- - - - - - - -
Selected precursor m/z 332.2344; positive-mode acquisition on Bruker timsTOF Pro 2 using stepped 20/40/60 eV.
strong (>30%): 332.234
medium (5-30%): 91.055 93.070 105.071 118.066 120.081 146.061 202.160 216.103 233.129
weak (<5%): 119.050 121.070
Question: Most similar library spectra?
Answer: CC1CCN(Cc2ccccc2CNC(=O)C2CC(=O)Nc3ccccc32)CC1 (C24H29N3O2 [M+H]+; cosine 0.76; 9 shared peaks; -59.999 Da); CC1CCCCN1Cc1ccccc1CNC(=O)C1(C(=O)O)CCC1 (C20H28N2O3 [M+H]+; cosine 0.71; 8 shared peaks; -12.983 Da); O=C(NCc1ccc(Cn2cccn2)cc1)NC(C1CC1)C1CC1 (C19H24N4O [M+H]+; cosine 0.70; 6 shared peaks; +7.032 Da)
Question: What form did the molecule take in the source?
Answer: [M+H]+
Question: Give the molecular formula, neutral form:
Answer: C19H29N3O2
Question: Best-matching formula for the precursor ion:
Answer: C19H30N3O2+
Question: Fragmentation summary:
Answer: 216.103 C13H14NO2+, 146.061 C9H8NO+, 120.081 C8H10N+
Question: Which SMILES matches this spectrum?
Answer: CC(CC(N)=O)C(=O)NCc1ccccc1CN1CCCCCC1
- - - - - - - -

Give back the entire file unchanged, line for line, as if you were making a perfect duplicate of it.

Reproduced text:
Selected precursor m/z 332.2344; positive-mode acquisition on Bruker timsTOF Pro 2 using stepped 20/40/60 eV.
strong (>30%): 332.234
medium (5-30%): 91.055 93.070 105.071 118.066 120.081 146.061 202.160 216.103 233.129
weak (<5%): 119.050 121.070
Question: Most similar library spectra?
Answer: CC1CCN(Cc2ccccc2CNC(=O)C2CC(=O)Nc3ccccc32)CC1 (C24H29N3O2 [M+H]+; cosine 0.76; 9 shared peaks; -59.999 Da); CC1CCCCN1Cc1ccccc1CNC(=O)C1(C(=O)O)CCC1 (C20H28N2O3 [M+H]+; cosine 0.71; 8 shared peaks; -12.983 Da); O=C(NCc1ccc(Cn2cccn2)cc1)NC(C1CC1)C1CC1 (C19H24N4O [M+H]+; cosine 0.70; 6 shared peaks; +7.032 Da)
Question: What form did the molecule take in the source?
Answer: [M+H]+
Question: Give the molecular formula, neutral form:
Answer: C19H29N3O2
Question: Best-matching formula for the precursor ion:
Answer: C19H30N3O2+
Question: Fragmentation summary:
Answer: 216.103 C13H14NO2+, 146.061 C9H8NO+, 120.081 C8H10N+
Question: Which SMILES matches this spectrum?
Answer: CC(CC(N)=O)C(=O)NCc1ccccc1CN1CCCCCC1